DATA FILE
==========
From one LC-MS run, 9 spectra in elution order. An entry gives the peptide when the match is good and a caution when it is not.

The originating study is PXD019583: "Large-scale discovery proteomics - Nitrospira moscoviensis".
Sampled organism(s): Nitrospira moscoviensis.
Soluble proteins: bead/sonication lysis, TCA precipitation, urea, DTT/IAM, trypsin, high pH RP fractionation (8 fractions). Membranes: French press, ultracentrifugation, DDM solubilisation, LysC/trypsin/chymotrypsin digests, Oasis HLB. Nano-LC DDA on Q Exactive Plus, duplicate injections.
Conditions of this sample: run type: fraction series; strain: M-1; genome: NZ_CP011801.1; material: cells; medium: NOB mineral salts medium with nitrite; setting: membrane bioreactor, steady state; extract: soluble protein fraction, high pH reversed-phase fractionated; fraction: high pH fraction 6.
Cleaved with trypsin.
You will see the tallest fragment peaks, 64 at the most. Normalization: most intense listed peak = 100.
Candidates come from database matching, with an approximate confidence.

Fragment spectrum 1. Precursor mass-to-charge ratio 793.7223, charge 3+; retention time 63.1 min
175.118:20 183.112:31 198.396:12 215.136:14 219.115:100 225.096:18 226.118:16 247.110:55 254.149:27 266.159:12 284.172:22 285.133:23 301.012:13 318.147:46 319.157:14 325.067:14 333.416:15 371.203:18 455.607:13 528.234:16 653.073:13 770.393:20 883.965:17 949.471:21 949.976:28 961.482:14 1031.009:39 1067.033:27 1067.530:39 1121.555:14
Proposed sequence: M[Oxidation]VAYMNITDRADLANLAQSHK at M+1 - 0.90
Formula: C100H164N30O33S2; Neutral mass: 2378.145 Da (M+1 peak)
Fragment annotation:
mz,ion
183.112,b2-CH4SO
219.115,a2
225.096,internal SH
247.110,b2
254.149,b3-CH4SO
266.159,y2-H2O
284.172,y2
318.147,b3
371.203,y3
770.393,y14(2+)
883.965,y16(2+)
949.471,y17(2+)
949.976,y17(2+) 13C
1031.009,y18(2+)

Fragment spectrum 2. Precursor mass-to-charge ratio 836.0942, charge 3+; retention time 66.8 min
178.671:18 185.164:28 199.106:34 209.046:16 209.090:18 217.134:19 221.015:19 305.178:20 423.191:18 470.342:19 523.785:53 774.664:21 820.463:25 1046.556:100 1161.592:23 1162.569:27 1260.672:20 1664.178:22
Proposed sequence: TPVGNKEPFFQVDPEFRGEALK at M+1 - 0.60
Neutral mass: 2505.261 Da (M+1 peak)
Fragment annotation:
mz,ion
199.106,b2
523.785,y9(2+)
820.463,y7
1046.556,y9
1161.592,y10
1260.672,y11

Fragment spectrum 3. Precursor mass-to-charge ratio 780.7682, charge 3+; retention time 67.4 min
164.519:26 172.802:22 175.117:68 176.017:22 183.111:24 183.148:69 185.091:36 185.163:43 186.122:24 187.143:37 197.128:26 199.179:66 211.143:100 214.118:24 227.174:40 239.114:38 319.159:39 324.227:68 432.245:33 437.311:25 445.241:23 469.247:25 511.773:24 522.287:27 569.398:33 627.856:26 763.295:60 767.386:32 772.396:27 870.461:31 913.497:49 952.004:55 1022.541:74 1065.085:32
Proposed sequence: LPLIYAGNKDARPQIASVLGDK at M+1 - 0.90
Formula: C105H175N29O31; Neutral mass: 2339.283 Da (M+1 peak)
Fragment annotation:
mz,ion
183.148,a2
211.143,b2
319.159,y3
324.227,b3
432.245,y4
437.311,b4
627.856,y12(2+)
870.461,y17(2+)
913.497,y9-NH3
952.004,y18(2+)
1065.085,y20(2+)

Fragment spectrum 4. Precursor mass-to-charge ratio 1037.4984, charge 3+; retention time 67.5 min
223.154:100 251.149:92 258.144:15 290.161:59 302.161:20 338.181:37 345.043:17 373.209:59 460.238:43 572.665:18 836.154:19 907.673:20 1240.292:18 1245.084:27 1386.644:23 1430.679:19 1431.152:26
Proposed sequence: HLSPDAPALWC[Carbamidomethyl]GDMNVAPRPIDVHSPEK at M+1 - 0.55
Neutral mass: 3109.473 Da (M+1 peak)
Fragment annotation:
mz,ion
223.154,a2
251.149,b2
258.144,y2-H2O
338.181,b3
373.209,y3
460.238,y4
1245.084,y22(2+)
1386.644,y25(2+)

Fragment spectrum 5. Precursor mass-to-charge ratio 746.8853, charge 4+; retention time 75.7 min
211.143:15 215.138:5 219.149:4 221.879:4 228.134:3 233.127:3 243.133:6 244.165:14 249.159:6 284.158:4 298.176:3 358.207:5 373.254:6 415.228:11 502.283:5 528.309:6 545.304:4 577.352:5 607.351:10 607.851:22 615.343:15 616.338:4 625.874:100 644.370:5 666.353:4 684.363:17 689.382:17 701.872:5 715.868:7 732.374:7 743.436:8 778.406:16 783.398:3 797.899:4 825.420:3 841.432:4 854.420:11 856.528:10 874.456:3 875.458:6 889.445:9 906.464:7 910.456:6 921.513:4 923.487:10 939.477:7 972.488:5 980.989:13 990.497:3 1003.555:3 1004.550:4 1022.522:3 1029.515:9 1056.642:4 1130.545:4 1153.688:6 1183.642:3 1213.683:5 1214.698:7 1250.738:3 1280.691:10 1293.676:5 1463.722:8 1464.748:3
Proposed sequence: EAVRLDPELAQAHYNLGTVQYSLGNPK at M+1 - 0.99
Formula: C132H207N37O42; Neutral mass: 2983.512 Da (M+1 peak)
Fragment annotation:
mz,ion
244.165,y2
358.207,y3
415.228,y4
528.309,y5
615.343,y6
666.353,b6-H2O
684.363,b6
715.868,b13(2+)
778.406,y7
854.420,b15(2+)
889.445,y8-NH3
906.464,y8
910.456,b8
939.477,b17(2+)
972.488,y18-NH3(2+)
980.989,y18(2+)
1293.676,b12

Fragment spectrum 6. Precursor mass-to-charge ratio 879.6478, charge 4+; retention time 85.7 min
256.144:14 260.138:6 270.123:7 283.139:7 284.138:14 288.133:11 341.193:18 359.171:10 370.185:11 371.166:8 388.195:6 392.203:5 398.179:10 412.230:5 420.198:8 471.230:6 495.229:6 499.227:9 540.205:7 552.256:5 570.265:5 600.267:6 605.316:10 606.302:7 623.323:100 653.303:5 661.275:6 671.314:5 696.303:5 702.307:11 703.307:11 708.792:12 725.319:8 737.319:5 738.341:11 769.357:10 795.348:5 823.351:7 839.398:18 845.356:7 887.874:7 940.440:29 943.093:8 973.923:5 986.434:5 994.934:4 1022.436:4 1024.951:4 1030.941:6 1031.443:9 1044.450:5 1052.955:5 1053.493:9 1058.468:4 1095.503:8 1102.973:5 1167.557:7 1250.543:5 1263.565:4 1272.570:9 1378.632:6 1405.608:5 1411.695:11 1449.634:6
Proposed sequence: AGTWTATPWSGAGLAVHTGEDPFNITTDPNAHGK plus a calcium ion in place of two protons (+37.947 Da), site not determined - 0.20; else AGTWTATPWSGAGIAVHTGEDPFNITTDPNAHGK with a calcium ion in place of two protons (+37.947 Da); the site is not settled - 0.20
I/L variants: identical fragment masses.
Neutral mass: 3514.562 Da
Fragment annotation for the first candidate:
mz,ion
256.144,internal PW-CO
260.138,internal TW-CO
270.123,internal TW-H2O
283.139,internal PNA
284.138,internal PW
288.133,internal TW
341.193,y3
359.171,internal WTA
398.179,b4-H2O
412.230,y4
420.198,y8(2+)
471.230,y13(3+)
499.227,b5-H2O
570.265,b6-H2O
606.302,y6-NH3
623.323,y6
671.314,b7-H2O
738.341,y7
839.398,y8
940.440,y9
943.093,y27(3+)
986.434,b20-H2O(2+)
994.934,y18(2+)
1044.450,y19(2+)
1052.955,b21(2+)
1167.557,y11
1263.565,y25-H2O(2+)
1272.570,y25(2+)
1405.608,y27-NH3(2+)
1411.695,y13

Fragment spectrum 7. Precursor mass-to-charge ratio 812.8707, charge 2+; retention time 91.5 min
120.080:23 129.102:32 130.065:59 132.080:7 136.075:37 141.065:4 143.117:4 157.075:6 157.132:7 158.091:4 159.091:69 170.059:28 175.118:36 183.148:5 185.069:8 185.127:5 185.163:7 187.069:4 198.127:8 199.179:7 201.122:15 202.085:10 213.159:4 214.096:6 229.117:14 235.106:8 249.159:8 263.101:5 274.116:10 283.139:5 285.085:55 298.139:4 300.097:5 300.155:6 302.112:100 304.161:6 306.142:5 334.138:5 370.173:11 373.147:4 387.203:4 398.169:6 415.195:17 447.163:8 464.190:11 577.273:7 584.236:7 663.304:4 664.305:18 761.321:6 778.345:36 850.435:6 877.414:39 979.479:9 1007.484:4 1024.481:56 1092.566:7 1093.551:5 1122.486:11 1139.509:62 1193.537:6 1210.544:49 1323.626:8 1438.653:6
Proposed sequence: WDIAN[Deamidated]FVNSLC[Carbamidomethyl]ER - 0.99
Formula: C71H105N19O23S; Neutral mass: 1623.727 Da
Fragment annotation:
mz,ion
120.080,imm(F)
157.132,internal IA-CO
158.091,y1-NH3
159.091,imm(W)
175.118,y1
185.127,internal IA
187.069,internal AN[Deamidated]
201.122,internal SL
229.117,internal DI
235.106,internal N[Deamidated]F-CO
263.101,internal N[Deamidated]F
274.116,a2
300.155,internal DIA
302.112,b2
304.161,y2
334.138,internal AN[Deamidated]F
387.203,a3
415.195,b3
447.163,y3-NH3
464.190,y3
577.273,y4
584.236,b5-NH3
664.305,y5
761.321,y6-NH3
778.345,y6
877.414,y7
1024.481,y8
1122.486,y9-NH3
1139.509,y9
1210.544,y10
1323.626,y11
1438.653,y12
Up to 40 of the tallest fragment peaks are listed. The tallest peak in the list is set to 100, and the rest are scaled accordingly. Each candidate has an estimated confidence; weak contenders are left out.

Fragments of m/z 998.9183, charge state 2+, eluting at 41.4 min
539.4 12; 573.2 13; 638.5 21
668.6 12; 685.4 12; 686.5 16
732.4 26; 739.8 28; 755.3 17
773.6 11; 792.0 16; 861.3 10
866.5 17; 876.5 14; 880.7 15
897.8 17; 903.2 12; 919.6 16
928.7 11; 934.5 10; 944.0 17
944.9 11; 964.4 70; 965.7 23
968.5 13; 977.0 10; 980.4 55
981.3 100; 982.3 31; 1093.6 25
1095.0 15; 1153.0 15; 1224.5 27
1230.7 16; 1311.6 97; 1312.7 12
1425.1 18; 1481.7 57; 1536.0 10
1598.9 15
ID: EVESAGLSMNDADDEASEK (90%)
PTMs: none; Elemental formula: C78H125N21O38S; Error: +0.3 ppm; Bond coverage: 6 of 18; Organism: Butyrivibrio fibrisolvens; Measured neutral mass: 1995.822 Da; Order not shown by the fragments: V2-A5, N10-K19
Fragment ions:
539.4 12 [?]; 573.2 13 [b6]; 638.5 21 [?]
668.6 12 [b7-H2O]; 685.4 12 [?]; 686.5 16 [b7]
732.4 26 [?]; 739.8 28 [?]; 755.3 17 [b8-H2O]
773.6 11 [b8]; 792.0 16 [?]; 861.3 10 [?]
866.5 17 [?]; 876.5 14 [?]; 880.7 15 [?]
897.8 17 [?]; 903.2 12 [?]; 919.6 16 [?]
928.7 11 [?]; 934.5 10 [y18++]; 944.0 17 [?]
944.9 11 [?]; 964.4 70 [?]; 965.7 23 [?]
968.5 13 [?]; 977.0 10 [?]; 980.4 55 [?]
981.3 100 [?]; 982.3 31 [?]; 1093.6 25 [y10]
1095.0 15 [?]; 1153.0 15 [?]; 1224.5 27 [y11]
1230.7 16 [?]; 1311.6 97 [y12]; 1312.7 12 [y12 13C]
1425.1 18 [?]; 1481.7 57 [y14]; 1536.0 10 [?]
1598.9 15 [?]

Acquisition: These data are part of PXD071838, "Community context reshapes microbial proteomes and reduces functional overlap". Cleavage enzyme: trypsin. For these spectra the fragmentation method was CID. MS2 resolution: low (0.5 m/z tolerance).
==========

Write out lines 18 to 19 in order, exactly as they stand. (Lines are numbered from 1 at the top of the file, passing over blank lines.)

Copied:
247.110,b2
254.149,b3-CH4SO